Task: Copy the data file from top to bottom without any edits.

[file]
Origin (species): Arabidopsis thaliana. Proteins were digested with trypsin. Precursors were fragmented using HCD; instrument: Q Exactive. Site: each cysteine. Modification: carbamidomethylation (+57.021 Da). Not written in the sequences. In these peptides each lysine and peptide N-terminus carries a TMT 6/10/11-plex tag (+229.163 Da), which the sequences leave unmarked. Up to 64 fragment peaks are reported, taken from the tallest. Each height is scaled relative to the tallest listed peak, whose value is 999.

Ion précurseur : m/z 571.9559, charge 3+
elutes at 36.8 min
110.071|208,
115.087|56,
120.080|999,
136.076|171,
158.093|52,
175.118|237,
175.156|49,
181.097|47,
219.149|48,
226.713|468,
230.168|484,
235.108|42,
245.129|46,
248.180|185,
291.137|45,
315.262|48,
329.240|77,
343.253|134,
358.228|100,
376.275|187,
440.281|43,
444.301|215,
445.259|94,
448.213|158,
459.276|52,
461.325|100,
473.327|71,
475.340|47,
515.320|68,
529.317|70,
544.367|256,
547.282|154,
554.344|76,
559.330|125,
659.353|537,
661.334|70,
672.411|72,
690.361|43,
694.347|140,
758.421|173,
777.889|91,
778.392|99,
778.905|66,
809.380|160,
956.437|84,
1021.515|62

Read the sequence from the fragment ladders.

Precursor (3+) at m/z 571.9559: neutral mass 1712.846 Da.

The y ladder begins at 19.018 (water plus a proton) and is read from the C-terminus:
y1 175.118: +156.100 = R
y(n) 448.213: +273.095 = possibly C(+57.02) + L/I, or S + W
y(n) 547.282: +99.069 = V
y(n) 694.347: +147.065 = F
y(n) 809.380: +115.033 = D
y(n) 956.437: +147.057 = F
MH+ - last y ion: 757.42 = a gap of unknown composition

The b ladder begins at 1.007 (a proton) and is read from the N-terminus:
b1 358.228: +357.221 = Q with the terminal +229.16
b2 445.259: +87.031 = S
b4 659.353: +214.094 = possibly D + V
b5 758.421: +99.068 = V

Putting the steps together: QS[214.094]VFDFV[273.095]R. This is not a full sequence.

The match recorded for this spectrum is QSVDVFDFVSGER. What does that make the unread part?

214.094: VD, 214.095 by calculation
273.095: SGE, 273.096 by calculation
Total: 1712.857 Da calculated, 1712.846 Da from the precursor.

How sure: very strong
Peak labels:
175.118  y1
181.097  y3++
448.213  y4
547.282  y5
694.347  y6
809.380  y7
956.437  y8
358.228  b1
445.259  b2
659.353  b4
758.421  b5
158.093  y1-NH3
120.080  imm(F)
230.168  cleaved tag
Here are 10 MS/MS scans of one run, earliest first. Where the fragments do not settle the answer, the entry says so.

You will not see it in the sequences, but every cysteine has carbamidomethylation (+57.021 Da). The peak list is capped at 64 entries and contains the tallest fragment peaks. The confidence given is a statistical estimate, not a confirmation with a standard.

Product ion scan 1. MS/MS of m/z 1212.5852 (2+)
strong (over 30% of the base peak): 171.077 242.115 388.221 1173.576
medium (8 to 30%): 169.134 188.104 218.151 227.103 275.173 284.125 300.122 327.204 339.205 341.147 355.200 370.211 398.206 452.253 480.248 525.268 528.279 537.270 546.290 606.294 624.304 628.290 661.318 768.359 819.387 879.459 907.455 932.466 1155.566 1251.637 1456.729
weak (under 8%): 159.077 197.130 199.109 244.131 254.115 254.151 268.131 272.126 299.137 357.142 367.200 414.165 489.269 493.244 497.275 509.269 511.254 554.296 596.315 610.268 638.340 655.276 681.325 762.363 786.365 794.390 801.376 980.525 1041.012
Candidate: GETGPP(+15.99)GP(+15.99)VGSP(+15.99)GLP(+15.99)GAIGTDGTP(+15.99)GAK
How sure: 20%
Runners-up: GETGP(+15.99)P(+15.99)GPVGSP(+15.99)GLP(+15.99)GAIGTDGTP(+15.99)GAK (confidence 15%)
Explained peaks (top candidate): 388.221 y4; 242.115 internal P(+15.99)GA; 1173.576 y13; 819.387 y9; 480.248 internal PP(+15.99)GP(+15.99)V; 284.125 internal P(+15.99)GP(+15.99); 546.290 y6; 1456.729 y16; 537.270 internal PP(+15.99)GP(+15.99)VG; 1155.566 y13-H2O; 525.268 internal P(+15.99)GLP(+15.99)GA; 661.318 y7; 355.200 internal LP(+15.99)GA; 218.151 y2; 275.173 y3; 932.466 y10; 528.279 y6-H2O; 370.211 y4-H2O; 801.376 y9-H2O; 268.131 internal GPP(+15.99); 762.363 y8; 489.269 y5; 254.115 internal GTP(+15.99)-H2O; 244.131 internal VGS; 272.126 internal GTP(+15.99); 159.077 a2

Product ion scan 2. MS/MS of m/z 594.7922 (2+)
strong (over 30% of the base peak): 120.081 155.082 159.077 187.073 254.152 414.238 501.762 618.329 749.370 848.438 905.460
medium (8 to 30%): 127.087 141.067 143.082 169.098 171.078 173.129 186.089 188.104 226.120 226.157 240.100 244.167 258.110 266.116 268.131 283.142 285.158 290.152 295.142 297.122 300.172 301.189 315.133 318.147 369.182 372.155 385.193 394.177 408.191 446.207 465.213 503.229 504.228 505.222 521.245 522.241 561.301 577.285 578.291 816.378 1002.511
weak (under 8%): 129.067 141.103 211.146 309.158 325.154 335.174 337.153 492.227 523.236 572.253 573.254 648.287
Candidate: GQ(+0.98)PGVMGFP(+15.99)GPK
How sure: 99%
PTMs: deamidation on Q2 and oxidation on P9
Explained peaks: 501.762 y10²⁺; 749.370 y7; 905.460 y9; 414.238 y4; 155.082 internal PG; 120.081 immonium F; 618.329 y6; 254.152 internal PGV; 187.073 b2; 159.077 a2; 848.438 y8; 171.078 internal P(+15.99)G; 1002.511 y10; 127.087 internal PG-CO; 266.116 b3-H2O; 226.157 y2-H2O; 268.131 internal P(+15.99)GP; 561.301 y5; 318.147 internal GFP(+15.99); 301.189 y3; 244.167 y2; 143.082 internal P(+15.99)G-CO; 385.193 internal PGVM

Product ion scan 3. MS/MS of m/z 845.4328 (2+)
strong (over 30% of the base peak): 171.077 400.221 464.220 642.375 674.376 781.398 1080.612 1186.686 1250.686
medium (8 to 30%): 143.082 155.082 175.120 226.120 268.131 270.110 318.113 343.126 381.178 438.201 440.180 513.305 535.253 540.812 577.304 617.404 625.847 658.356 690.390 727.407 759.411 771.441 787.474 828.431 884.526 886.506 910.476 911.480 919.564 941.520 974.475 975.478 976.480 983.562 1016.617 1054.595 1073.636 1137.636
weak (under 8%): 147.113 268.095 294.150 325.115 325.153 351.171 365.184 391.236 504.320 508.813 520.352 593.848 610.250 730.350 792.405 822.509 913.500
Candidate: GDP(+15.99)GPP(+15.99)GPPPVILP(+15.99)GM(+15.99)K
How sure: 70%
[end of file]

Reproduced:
Origin (species): Arabidopsis thaliana. Proteins were digested with trypsin. Precursors were fragmented using HCD; instrument: Q Exactive. Site: each cysteine. Modification: carbamidomethylation (+57.021 Da). Not written in the sequences. In these peptides each lysine and peptide N-terminus carries a TMT 6/10/11-plex tag (+229.163 Da), which the sequences leave unmarked. Up to 64 fragment peaks are reported, taken from the tallest. Each height is scaled relative to the tallest listed peak, whose value is 999.

Ion précurseur : m/z 571.9559, charge 3+
elutes at 36.8 min
110.071|208,
115.087|56,
120.080|999,
136.076|171,
158.093|52,
175.118|237,
175.156|49,
181.097|47,
219.149|48,
226.713|468,
230.168|484,
235.108|42,
245.129|46,
248.180|185,
291.137|45,
315.262|48,
329.240|77,
343.253|134,
358.228|100,
376.275|187,
440.281|43,
444.301|215,
445.259|94,
448.213|158,
459.276|52,
461.325|100,
473.327|71,
475.340|47,
515.320|68,
529.317|70,
544.367|256,
547.282|154,
554.344|76,
559.330|125,
659.353|537,
661.334|70,
672.411|72,
690.361|43,
694.347|140,
758.421|173,
777.889|91,
778.392|99,
778.905|66,
809.380|160,
956.437|84,
1021.515|62

Read the sequence from the fragment ladders.

Precursor (3+) at m/z 571.9559: neutral mass 1712.846 Da.

The y ladder begins at 19.018 (water plus a proton) and is read from the C-terminus:
y1 175.118: +156.100 = R
y(n) 448.213: +273.095 = possibly C(+57.02) + L/I, or S + W
y(n) 547.282: +99.069 = V
y(n) 694.347: +147.065 = F
y(n) 809.380: +115.033 = D
y(n) 956.437: +147.057 = F
MH+ - last y ion: 757.42 = a gap of unknown composition

The b ladder begins at 1.007 (a proton) and is read from the N-terminus:
b1 358.228: +357.221 = Q with the terminal +229.16
b2 445.259: +87.031 = S
b4 659.353: +214.094 = possibly D + V
b5 758.421: +99.068 = V

Putting the steps together: QS[214.094]VFDFV[273.095]R. This is not a full sequence.

The match recorded for this spectrum is QSVDVFDFVSGER. What does that make the unread part?

214.094: VD, 214.095 by calculation
273.095: SGE, 273.096 by calculation
Total: 1712.857 Da calculated, 1712.846 Da from the precursor.

How sure: very strong
Peak labels:
175.118  y1
181.097  y3++
448.213  y4
547.282  y5
694.347  y6
809.380  y7
956.437  y8
358.228  b1
445.259  b2
659.353  b4
758.421  b5
158.093  y1-NH3
120.080  imm(F)
230.168  cleaved tag
Here are 10 MS/MS scans of one run, earliest first. Where the fragments do not settle the answer, the entry says so.

You will not see it in the sequences, but every cysteine has carbamidomethylation (+57.021 Da). The peak list is capped at 64 entries and contains the tallest fragment peaks. The confidence given is a statistical estimate, not a confirmation with a standard.

Product ion scan 1. MS/MS of m/z 1212.5852 (2+)
strong (over 30% of the base peak): 171.077 242.115 388.221 1173.576
medium (8 to 30%): 169.134 188.104 218.151 227.103 275.173 284.125 300.122 327.204 339.205 341.147 355.200 370.211 398.206 452.253 480.248 525.268 528.279 537.270 546.290 606.294 624.304 628.290 661.318 768.359 819.387 879.459 907.455 932.466 1155.566 1251.637 1456.729
weak (under 8%): 159.077 197.130 199.109 244.131 254.115 254.151 268.131 272.126 299.137 357.142 367.200 414.165 489.269 493.244 497.275 509.269 511.254 554.296 596.315 610.268 638.340 655.276 681.325 762.363 786.365 794.390 801.376 980.525 1041.012
Candidate: GETGPP(+15.99)GP(+15.99)VGSP(+15.99)GLP(+15.99)GAIGTDGTP(+15.99)GAK
How sure: 20%
Runners-up: GETGP(+15.99)P(+15.99)GPVGSP(+15.99)GLP(+15.99)GAIGTDGTP(+15.99)GAK (confidence 15%)
Explained peaks (top candidate): 388.221 y4; 242.115 internal P(+15.99)GA; 1173.576 y13; 819.387 y9; 480.248 internal PP(+15.99)GP(+15.99)V; 284.125 internal P(+15.99)GP(+15.99); 546.290 y6; 1456.729 y16; 537.270 internal PP(+15.99)GP(+15.99)VG; 1155.566 y13-H2O; 525.268 internal P(+15.99)GLP(+15.99)GA; 661.318 y7; 355.200 internal LP(+15.99)GA; 218.151 y2; 275.173 y3; 932.466 y10; 528.279 y6-H2O; 370.211 y4-H2O; 801.376 y9-H2O; 268.131 internal GPP(+15.99); 762.363 y8; 489.269 y5; 254.115 internal GTP(+15.99)-H2O; 244.131 internal VGS; 272.126 internal GTP(+15.99); 159.077 a2

Product ion scan 2. MS/MS of m/z 594.7922 (2+)
strong (over 30% of the base peak): 120.081 155.082 159.077 187.073 254.152 414.238 501.762 618.329 749.370 848.438 905.460
medium (8 to 30%): 127.087 141.067 143.082 169.098 171.078 173.129 186.089 188.104 226.120 226.157 240.100 244.167 258.110 266.116 268.131 283.142 285.158 290.152 295.142 297.122 300.172 301.189 315.133 318.147 369.182 372.155 385.193 394.177 408.191 446.207 465.213 503.229 504.228 505.222 521.245 522.241 561.301 577.285 578.291 816.378 1002.511
weak (under 8%): 129.067 141.103 211.146 309.158 325.154 335.174 337.153 492.227 523.236 572.253 573.254 648.287
Candidate: GQ(+0.98)PGVMGFP(+15.99)GPK
How sure: 99%
PTMs: deamidation on Q2 and oxidation on P9
Explained peaks: 501.762 y10²⁺; 749.370 y7; 905.460 y9; 414.238 y4; 155.082 internal PG; 120.081 immonium F; 618.329 y6; 254.152 internal PGV; 187.073 b2; 159.077 a2; 848.438 y8; 171.078 internal P(+15.99)G; 1002.511 y10; 127.087 internal PG-CO; 266.116 b3-H2O; 226.157 y2-H2O; 268.131 internal P(+15.99)GP; 561.301 y5; 318.147 internal GFP(+15.99); 301.189 y3; 244.167 y2; 143.082 internal P(+15.99)G-CO; 385.193 internal PGVM

Product ion scan 3. MS/MS of m/z 845.4328 (2+)
strong (over 30% of the base peak): 171.077 400.221 464.220 642.375 674.376 781.398 1080.612 1186.686 1250.686
medium (8 to 30%): 143.082 155.082 175.120 226.120 268.131 270.110 318.113 343.126 381.178 438.201 440.180 513.305 535.253 540.812 577.304 617.404 625.847 658.356 690.390 727.407 759.411 771.441 787.474 828.431 884.526 886.506 910.476 911.480 919.564 941.520 974.475 975.478 976.480 983.562 1016.617 1054.595 1073.636 1137.636
weak (under 8%): 147.113 268.095 294.150 325.115 325.153 351.171 365.184 391.236 504.320 508.813 520.352 593.848 610.250 730.350 792.405 822.509 913.500
Candidate: GDP(+15.99)GPP(+15.99)GPPPVILP(+15.99)GM(+15.99)K
How sure: 70%